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Image showing a box of icons being automatically created in Sketch

Open format: how to automate the creation of an icon Library

Discover how to automate the creation of an icon Library using Sketch and Google’s Material Design Icon collection

This article is part of our Open format series. If you want an overview before you dig into the technical details, check the first article in the series.

In this article, we’re going to use what we’ve learned in previous articles of the series to build something awesome using Google’s Material Design Icon collection. We will create a tool to automatically create an icon Library using the 10,000+ icons included in the collection, ready to distribute to the Monday Studio designers.

Subheading showing for designers.

You’ve probably been there before — a pile of assets you need to turn into a Library. You import some of them into your document, organize them neatly into a grid, rinse, and repeat. Just thinking about it gives you a headache. Automating this process will free your mind to think about the important things you need to do with these icons, once they’re ready to use.

Subheading showing for managers.

Repetitive work — while good for improving some skills — is a morale killer. You want your team happy and motivated, not pushing pixels around mindlessly. And it takes time, too — time your team could be doing more important work. Automating this task literally pays for itself the minute you start using the tool.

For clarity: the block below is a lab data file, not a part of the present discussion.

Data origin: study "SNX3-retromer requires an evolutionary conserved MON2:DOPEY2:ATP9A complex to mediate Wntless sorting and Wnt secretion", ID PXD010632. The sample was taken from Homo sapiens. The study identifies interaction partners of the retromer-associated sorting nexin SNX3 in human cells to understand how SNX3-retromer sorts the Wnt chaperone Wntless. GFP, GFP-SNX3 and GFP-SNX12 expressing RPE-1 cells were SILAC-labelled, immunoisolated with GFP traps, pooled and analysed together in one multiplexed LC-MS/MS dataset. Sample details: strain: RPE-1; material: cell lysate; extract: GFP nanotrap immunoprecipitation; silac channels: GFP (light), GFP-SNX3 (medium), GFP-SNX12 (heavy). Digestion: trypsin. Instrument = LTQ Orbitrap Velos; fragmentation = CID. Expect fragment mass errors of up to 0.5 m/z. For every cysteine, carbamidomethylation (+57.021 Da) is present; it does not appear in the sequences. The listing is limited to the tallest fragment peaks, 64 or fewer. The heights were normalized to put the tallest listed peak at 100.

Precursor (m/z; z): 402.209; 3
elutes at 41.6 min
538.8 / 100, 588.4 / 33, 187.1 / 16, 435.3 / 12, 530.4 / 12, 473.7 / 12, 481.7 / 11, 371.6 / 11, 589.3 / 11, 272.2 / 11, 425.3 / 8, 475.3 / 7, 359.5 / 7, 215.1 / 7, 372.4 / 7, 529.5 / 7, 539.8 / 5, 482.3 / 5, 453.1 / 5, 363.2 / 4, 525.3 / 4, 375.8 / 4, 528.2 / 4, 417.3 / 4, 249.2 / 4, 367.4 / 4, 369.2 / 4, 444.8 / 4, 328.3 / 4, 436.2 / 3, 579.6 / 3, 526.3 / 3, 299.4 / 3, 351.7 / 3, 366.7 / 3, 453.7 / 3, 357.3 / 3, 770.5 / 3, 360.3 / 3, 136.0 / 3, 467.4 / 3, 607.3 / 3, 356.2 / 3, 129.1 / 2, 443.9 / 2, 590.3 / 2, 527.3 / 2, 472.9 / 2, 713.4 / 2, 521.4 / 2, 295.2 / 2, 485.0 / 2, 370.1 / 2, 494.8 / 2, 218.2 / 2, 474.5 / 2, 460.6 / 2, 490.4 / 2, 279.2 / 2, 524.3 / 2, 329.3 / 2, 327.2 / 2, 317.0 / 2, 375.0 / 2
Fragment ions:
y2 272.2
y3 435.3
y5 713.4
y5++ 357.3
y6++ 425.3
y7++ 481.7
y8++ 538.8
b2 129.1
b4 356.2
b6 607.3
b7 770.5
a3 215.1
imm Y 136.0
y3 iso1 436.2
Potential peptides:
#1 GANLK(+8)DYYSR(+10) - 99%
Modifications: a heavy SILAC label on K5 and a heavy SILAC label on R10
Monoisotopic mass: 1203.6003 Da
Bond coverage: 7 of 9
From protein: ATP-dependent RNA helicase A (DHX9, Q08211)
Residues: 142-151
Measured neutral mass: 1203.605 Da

Subheading showing for developers.

Building this kind of automation will teach you the basis for more ambitious work. You don’t need to stop here — you can integrate Sketch into many of your existing workflows by adding some glue and translation layers to connect your different systems.

Disclaimer: The sample code in this article is a proof of concept. The results, while pretty good, aren’t 100% perfect, and the project is intended to serve as an inspiration for you to build your own automations.

Writing a full-blown SVG parser is way out of scope for this article. But writing something that understands a very limited subset of the SVG format is more reasonable. The Material Design Icon collection is an ideal example of this.

What we’ll build

We’re splitting the work we’ll do in this project into three steps:

  1. Read and parse SVG data into something we can use in JavaScript.
  2. Translate that data into something Sketch understands.
  3. Store the data in a .sketch document using the file format tooling we’ve used in previous articles in this series.

We’ll use a few existing node libraries and tools. That’ll keep the amount of wheel-reinventing to a reasonable minimum.

What you’ll need

To follow along, you’ll need to be fairly familiar with TypeScript, and have a reasonably recent version of node installed. And for this article, some familiarity with JavaScript is useful. For code editing, we recommend Visual Studio Code. You don’t need Sketch or a Mac — you can run the sample code on any operating system.

These are the building blocks we’re going to use for our project:

  • svgson — a tool that converts SVG into JavaScript objects. We’ll use it for the first stage.
  • svg-points — which turns SVG points to paths, and vice-versa. Will be useful for the second stage.
  • @sketch-hq/sketch-file-format-ts — which will make it easy — and enjoyable — to create Sketch files from TypeScript for the third stage.

Along with the building blocks, we will need to write some glue code and a minimal translator to translate the SVG code used in Material Design Icons into Sketch objects.

We’ve included all the code for the project in this GitHub repository. We’ll go over the more interesting parts here, and you can refer to the GitHub repository to read the actual code in all its glory.

Let’s go!

Sourcing and generating our Sketch Library from scratch

If you take a look in the src folder, you’ll see we’ve split the code into three modules:

  • sketch-svg — transforms SVG data into Sketch objects